NEW YORK (AP) — U.S. stock indexes pulled back from their record highs Thursday after drops for technology, health care and industrial stocks offset another big gain for telecoms.
KEEPING SCORE: The Standard & Poor's 500 index fell 11 points, or 0.4 percent, to 2,467 as of 3 p.m. Eastern time. Earlier in the day, it had been up by 6 points to extend its record run.
The Dow Jones industrial average rose 20 points, or 0.1 percent, to 21,731, and the Nasdaq composite fell 63 points, or 1 percent, to 6,359. The Russell 2000 index of small-cap stocks fell 11 points, or 0.8 percent, to 1,431.
EARNINGS AT CENTER STAGE: Close to half of the companies in the S&P 500 have reported their earnings for the latest quarter, and the results have been mostly encouraging. Not only are profits growing, so are revenues for many companies.
But expectations were high coming into the reporting season. Companies' stocks are getting less of a boost than usual after reporting earnings that beat analysts' forecasts, said Nate Thooft, senior portfolio manager at Manulife Asset Management. At the same time, companies seem to be getting punished more than usual for falling short of expectations, with deeper drops in stock prices.
HARD FALL: Software company CA sank $3.52, or 10.2 percent, to $31.13 for the largest loss in the S&P 500 after reports said merger talks between it and BMC Software have ended.
It had earlier been on track for an up day, but shares plunged close to noon following the reports.
CLOUDY OUTLOOK: F5 Networks was another tech stock that helped lead the S&P 500 lower. It reported weaker revenue for the latest quarter than analysts expected and gave a forecast for earnings this quarter that fell short of some analysts' forecasts.
Its stock lost $8.88, or 6.9 percent, to $119.32.
BLOCK IT: Twitter dropped $2.73, or 13.9 percent, to $16.88. It reported better-than-expected quarterly results, but it also said that its monthly average user base did not grow from the prior quarter.
LUNG CANCER STUDY: Drugmaker AstraZeneca plunged after it said its lung cancer drug Imfinzi did not reach its goals in a clinical trial. The company said patients treated with Imfinzi did not have better progression-free survival, or the amount of times patients lived until either death or disease progression, compared to chemotherapy. U.S.-listed shares of AstraZeneca dropped $5.17, or 15.2 percent, to $28.77.
Competitor Bristol-Myers Squibb fell $1.89, or 3.4 percent, to $54.09 as investors grew more pessimistic about studies of some of its drugs.
HEAVY INDUSTRY: Industrial companies also struggled. Johnson Controls tumbled $3.26, or 7.5 percent, to $40.06. It reported weaker-than-expected revenue for the latest quarter and trimmed the upper end of the range for its forecast for full-year earnings per share.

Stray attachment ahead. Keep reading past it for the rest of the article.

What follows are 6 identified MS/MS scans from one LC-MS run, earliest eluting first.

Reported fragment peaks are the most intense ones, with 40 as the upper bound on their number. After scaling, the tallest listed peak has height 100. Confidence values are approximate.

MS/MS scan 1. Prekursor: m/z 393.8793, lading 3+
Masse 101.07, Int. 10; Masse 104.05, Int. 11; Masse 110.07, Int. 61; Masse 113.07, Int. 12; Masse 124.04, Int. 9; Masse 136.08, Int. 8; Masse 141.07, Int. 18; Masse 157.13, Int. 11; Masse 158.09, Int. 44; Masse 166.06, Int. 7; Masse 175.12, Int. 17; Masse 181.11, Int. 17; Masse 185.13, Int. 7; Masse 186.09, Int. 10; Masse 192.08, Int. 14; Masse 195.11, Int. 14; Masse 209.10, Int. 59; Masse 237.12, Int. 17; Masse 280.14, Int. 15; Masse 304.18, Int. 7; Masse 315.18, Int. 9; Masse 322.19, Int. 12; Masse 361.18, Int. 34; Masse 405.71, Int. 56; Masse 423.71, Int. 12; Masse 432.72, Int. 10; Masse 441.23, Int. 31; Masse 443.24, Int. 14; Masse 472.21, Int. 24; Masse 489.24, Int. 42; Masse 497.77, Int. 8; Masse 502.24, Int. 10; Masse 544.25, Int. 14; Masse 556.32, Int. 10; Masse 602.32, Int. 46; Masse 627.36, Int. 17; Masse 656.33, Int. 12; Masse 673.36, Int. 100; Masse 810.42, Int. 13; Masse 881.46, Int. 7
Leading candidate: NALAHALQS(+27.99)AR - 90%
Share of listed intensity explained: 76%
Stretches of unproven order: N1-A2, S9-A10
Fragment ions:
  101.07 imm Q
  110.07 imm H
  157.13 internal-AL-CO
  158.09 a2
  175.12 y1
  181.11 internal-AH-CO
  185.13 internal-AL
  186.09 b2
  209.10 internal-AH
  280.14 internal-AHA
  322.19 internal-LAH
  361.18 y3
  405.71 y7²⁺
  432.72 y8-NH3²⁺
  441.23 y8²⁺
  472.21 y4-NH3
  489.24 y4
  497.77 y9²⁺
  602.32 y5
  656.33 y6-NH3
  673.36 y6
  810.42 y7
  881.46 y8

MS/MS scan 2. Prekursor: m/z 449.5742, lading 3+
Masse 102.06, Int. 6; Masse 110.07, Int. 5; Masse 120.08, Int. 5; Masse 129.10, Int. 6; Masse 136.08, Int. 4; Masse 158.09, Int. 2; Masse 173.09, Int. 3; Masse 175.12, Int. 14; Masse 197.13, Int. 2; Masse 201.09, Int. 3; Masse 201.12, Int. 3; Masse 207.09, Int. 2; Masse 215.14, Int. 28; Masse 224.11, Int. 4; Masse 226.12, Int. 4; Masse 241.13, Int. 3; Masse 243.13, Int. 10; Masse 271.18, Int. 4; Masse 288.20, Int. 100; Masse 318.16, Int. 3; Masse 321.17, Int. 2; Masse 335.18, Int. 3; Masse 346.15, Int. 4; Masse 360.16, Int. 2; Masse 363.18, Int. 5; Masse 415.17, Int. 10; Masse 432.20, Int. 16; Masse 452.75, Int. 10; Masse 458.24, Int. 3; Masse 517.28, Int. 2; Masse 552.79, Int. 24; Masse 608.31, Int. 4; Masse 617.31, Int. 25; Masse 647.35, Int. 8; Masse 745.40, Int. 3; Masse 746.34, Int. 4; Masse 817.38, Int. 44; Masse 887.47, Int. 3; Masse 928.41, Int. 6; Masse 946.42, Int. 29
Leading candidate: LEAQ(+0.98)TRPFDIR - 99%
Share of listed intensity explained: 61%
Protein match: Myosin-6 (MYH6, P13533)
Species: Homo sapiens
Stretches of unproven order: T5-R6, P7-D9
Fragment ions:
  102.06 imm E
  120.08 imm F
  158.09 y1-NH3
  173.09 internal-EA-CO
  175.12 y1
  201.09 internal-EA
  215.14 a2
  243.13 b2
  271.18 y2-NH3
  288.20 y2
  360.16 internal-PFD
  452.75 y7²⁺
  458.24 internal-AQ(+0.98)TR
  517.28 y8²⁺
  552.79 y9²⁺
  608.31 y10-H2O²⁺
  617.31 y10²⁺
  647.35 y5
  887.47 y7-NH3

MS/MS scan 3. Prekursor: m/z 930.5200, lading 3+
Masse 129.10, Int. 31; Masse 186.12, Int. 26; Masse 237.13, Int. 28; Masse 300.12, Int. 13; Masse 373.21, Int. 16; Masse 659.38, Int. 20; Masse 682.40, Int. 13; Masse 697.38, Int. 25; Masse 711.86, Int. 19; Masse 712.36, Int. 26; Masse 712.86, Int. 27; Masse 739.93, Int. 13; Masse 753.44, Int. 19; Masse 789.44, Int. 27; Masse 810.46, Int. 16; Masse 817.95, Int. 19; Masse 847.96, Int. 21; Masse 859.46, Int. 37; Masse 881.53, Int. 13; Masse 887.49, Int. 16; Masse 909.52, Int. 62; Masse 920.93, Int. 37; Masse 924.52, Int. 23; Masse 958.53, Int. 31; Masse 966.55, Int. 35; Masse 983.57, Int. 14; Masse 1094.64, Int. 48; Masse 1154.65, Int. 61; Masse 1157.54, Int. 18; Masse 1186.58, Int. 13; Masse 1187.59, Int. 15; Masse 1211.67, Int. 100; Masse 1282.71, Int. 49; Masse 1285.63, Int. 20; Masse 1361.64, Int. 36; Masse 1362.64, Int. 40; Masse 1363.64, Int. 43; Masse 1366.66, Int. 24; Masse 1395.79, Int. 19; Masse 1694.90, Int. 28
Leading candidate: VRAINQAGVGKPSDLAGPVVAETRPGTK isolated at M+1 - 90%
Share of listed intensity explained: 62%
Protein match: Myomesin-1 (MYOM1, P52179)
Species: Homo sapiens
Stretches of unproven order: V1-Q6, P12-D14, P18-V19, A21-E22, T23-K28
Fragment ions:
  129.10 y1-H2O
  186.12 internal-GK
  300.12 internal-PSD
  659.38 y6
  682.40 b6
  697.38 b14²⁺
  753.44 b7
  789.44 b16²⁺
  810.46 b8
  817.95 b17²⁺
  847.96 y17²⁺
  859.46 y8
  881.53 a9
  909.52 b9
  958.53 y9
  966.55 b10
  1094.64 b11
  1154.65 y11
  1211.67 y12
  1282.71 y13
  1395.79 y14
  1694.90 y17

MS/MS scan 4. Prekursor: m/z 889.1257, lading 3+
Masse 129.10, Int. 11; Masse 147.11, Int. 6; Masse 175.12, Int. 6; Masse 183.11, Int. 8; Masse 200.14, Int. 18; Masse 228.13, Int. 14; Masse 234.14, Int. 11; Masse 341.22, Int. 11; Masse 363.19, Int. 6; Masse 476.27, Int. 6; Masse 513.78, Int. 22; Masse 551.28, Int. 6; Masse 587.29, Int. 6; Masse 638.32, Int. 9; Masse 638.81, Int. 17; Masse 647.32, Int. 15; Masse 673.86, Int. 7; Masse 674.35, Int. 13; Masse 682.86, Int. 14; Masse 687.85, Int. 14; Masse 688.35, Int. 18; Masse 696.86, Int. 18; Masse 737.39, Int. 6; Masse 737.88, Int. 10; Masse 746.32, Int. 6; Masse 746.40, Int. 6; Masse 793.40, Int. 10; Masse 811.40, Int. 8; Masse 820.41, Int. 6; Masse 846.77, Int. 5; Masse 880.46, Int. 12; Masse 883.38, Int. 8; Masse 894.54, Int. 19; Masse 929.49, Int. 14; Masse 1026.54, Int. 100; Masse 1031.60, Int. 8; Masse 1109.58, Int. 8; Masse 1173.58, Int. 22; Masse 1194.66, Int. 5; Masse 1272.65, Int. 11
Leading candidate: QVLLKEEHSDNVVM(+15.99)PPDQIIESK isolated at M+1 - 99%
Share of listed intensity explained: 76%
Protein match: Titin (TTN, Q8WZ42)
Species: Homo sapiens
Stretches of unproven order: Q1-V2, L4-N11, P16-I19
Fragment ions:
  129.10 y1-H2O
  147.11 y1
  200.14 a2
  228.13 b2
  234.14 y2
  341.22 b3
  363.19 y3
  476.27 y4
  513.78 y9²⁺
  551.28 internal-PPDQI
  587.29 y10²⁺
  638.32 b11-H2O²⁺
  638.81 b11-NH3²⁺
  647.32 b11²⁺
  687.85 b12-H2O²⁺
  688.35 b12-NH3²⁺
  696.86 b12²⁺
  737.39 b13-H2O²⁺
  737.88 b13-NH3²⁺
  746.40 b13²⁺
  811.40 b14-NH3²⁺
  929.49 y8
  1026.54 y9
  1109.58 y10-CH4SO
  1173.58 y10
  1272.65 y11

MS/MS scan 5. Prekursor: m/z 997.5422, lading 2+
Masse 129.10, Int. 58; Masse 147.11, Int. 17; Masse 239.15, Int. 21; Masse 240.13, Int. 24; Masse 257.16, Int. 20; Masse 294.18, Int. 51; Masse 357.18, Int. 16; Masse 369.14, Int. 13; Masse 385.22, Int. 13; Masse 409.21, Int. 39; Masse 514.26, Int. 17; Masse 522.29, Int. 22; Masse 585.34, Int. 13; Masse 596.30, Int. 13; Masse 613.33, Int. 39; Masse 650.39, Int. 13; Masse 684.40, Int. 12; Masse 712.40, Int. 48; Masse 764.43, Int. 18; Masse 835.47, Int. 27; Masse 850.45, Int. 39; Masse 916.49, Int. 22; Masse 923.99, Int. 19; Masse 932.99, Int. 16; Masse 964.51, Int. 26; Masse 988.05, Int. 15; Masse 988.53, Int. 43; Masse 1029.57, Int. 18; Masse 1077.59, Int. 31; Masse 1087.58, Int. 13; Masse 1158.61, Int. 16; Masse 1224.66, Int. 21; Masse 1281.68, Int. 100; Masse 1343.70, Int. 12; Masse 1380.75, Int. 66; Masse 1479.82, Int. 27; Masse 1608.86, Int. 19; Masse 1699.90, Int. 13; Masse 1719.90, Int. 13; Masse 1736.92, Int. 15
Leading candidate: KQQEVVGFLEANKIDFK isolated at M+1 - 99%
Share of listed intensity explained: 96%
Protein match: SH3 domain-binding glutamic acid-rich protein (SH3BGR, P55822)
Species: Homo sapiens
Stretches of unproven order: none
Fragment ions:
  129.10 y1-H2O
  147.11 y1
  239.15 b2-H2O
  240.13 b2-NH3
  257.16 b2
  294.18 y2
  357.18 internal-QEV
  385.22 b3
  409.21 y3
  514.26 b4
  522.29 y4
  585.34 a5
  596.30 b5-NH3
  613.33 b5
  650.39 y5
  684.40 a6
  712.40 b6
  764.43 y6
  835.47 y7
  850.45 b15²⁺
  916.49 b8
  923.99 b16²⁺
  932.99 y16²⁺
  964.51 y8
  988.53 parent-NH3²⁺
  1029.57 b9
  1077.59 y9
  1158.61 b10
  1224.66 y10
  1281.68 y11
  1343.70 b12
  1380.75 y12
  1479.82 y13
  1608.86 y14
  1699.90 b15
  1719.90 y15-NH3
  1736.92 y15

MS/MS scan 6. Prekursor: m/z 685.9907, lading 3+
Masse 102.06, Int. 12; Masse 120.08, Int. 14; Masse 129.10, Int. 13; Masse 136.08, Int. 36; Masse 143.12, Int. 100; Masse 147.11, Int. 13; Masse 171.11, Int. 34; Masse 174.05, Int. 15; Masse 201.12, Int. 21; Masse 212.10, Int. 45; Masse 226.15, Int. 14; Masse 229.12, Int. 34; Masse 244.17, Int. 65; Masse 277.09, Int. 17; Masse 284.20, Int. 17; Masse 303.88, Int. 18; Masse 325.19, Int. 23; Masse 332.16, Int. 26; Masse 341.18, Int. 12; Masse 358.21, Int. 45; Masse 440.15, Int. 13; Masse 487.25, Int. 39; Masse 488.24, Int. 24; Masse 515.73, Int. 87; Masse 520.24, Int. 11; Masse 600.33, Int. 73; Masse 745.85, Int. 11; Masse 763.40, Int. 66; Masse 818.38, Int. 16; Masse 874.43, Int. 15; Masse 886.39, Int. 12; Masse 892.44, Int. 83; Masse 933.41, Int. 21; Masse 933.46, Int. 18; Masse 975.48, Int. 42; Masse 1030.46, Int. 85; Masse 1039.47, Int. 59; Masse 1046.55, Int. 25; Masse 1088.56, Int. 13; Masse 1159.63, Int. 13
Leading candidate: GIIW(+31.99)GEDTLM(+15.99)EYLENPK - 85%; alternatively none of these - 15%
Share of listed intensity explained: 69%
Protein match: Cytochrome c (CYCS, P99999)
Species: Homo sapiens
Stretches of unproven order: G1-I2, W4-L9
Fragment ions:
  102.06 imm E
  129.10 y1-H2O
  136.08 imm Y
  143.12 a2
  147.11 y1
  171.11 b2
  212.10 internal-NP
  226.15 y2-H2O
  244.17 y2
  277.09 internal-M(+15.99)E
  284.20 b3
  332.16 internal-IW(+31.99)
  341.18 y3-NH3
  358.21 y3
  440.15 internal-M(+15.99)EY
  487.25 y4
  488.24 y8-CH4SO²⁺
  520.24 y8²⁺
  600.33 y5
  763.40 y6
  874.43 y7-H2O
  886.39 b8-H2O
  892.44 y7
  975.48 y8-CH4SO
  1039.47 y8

United Parcel Service fell $4.98, or 4.4 percent, to $107.31 as investors were disappointed that the logistics company didn't raise its annual forecast.
However aerospace company Boeing continued to soar. It rose $5.34, or 2.3 percent, to $238.79. Boeing jumped almost 10 percent Wednesday after a strong second-quarter report.
ADD A LINE: Verizon Communications is on track for its biggest one-day gain in eight years after it reported more revenue than analysts expected. Many more new wireless phone customers signed up for Verizon service than Wall Street had forecast. Verizon jumped $3.26, or 7.3 percent, to $47.66.
A day ago, AT&T made its biggest move since 2008 after it reported stronger-than-expected earnings. It rose $1.34, or 3.5 percent, to $39.37 Thursday.
LIKE IT: Facebook rose $4.82, or 2.9 percent, to $170.42 after it reported stronger-than-expected earnings. Its advertising revenue rose by nearly half from a year earlier, and Wall Street was pleased with the company's spending forecasts.
YIELDS: The 10-year yield rose to 2.31 percent from 2.28 percent late Wednesday. The two-year yield remained at 1.35 percent, and the 30-year yield climbed to 2.93 percent from 2.89 percent.
CURRENCIES: The dollar dipped to 111.09 Japanese yen from 111.30 yen late Wednesday. The euro dipped to $1.1681 from $1.1725, and the British pound fell to $1.3070 from $1.3100.
COMMODITIES: The price of oil climbed again, but the pace slowed from its torrid run earlier in the week. Benchmark U.S. crude rose 29 cents to settle at$49.04. Brent crude, the international standard, gained 52 cents to $51.49 a barrel.
Natural gas rose 5 cents to $2.97 per 1,000 cubic feet, heating oil gained nearly a penny to $1.60 per gallon and wholesale gasoline rose 3 cents to $1.65 per gallon.
Gold rose $10.60 to $1,260.00 per ounce, silver gained 11 cents to $16.57 an ounce and copper rose nearly a penny to $2.88 a pound.
AROUND THE WORLD: France's CAC 40 dipped 0.1 percent, Germany's DAX fell 0.8 percent and the FTSE 100 in London dropped 0.1 percent. The Japanese Nikkei 225 index up 0.1 percent. Hong Kong's Hang Seng climbed 0.7 percent and the Kospi in South Korea added 0.4 percent.
Business Writer Elaine Kurtenbach contributed from Tokyo. Business Writer Marley Jay contributed from New York.